(Art by Katherine Lamm) Last weekend I took my road bike for a spin, the first time since moving to the mountains. Road biking has a short season here—it starts as soon as the ski season ends and stops as soon as mountain biking begins. I've never gotten my act together fast enough to enjoy it.
I clipped into the pedals, coasted down the street (*ever-so-pleased* that skinny tires didn't feel scary after years on fat tires), and then I went to shift. I could shift up to create more resistance, but I couldn't see a lever shift down. I was going need that on my return trip, which would be uphill and against the wind.
I rode this bike for a good three years when I lived in the Twin Cities. For six months, I rode 45 minutes to and from work because I didn't have a car. My boss called my bike shoes my "Michael Jackson shoes" because they were silver and shiny.
But there I was last Sunday, coasting down Whiterock with the sun at my back and the mountain in front of me, and I had no idea how to operate my bike. Finally, my eyes zeroed in on the brakes. Maybe? Was that it?
I tapped the break handle to the side, and the gears shifted.
I laughed and pedaled out of town. I was a beginner again. Never mind that the only framed posters in my office are from ArtCrank. Never mind that I biked all over the Twin Cities, then fell in love with mountain biking as soon as I tried it. Never mind that I have a hut to hut bike trip planned at the end of June. I was, once more, a beginner.
We're all beginners, all of the time.
A yoga mentor once taught me that we are beginners every time we step to our mats. Different day. Different circumstances. She said it as a way to humble our egos, and it applies to many things in life.
In biking, winter forces me to take a break from riding. When the warming sun clears the streets of snow, I return to my bike with memories of last season, when I was fit and in the groove. But after a season away I find that I have to dredge the depths of my brain for the techniques I knew so well the the summer before.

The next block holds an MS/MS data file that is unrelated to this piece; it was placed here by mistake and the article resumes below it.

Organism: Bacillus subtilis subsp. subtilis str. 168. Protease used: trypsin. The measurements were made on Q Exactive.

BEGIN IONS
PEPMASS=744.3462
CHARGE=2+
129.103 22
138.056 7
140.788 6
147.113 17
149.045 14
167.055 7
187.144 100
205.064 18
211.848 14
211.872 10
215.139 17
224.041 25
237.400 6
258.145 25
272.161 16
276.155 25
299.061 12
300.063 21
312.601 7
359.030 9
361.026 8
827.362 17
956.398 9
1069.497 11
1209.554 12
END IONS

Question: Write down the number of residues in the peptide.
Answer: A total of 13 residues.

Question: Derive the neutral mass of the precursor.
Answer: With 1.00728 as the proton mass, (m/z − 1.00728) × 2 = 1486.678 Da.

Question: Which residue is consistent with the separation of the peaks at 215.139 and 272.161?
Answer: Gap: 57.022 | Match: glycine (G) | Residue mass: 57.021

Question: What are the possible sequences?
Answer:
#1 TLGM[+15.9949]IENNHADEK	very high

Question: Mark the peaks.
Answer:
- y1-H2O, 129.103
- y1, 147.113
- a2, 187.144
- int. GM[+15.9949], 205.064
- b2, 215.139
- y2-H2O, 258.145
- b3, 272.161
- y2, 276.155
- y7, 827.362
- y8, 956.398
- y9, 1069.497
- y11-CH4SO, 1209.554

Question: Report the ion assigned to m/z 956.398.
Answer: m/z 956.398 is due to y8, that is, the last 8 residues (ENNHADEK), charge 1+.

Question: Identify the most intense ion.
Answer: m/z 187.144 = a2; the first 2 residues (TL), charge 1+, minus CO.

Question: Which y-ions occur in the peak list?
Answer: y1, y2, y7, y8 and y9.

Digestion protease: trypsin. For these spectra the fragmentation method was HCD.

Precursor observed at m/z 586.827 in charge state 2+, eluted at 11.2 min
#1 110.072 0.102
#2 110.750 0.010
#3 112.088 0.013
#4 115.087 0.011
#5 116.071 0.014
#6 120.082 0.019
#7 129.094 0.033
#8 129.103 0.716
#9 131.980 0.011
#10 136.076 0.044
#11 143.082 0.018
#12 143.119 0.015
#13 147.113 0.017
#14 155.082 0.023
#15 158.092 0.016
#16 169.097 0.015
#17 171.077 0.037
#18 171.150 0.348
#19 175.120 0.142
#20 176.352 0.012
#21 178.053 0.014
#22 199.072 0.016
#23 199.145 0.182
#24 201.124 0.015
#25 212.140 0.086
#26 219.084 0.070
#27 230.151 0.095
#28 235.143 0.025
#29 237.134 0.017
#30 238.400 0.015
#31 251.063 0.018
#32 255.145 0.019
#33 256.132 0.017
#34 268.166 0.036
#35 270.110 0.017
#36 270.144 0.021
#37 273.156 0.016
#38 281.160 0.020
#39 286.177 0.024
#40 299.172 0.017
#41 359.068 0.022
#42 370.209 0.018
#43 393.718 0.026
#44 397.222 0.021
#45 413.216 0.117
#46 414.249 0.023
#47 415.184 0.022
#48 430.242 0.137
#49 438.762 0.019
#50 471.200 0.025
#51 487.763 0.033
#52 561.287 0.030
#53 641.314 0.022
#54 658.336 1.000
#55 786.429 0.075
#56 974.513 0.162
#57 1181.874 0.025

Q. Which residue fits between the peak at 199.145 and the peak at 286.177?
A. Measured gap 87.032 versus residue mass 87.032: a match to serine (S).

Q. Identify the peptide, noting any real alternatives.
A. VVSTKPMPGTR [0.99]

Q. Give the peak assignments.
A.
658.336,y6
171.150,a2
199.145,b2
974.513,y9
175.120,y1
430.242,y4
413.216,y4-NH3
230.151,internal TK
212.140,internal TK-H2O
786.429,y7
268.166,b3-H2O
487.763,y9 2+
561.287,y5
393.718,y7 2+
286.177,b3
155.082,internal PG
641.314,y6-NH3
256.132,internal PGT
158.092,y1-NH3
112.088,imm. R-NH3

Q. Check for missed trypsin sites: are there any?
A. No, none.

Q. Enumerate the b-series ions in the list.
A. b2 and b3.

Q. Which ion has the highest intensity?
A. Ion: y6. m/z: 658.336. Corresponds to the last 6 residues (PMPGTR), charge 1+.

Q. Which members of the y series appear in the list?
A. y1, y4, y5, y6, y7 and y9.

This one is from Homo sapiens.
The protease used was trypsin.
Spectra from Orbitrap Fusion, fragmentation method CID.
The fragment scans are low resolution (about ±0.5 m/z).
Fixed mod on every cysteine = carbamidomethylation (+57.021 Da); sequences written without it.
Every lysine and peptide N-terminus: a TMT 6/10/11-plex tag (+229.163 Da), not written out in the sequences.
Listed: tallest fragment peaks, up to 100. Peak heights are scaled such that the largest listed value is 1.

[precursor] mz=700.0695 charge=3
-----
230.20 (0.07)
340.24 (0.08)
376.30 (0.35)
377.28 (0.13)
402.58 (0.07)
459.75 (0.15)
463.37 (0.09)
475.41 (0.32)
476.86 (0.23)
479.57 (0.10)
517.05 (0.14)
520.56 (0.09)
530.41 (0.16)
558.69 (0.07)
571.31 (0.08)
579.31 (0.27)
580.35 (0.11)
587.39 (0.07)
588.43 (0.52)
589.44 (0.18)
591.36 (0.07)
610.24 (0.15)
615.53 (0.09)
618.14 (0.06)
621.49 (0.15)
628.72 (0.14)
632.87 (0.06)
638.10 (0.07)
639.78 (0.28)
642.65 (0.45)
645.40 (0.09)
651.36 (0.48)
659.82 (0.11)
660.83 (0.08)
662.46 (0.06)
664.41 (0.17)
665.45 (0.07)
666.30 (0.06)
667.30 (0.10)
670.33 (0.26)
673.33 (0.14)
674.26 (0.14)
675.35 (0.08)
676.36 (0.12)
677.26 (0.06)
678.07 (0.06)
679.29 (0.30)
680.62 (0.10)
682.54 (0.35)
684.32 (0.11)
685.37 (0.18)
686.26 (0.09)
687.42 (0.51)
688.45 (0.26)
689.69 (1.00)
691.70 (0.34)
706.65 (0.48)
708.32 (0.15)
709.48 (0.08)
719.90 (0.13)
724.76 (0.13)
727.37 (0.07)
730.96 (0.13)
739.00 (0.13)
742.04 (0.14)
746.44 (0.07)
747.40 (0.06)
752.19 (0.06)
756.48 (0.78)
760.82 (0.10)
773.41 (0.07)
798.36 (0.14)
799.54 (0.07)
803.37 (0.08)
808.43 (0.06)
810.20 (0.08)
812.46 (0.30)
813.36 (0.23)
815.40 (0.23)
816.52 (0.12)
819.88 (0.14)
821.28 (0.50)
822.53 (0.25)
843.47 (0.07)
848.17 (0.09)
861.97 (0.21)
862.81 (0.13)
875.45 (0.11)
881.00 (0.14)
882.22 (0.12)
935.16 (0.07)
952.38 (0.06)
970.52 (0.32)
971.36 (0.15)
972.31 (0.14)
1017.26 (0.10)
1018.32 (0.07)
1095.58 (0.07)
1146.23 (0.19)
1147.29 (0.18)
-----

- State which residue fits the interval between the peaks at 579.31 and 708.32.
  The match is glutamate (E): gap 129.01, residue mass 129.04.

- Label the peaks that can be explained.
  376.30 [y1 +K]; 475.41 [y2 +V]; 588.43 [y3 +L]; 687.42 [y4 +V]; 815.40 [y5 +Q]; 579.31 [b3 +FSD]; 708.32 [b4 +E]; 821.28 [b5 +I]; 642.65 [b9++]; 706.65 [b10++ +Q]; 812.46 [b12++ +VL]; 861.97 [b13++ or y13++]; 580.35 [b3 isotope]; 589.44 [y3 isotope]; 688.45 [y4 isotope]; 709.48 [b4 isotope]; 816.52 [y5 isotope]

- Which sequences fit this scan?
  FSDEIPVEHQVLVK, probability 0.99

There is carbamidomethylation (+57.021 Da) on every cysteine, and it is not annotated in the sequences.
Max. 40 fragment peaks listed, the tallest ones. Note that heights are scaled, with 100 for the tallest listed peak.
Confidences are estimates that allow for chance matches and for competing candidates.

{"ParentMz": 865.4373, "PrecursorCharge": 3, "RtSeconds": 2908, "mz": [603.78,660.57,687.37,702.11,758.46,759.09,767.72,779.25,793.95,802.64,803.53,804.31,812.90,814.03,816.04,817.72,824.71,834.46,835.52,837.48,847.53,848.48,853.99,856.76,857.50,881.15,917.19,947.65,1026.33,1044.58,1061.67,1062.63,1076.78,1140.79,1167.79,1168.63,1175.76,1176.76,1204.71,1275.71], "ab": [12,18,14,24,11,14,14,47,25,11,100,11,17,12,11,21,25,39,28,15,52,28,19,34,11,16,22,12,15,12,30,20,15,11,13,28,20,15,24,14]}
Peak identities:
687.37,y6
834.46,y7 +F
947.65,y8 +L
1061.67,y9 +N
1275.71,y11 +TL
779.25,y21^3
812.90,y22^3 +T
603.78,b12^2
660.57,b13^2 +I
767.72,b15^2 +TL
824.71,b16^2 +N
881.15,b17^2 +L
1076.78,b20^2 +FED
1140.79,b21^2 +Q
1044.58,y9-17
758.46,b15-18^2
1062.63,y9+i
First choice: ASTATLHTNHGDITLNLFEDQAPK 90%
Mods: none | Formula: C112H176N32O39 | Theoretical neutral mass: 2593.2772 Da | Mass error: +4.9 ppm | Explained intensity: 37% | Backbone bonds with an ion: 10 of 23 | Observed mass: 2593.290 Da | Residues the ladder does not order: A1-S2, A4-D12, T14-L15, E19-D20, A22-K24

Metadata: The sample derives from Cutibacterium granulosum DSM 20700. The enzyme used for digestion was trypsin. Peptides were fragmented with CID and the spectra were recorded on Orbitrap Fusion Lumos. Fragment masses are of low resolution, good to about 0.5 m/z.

In writing, I remember what it's like to finish a book-length work. What it is like to be stopped on the street because someone likes my article in Dirt Rag Magazine. I don't think about what it's like to start an article or a book until I sit down to do it, and then my ego pitches a fit because starting something new (or again) is hard.
Remembering that you are a beginner makes it possible to start new work.
When I embrace the beginner's mentality, I find it easier to to do the work. I approach my writing with humility and an open mind, the knowledge that it's the beginner who blossoms into the expert.
I've written before that you don't need to write every day, and you don't. But you do need to show up and do the work with some kind of regularity. You need to work through the beginning of a project, when you don't quite know what the story is about and you're not quite sure if you'll pull it off. Entering that phase with the mindset of a beginner makes it a journey and an exploration instead of drudgery.
It might feel awkward, but the simple truth is that the beginner is out still out there. The sun shining. Snow capped mountains lining the horizon. Lungs burning, legs pumping and blood moving. Breathing. Living. Alive.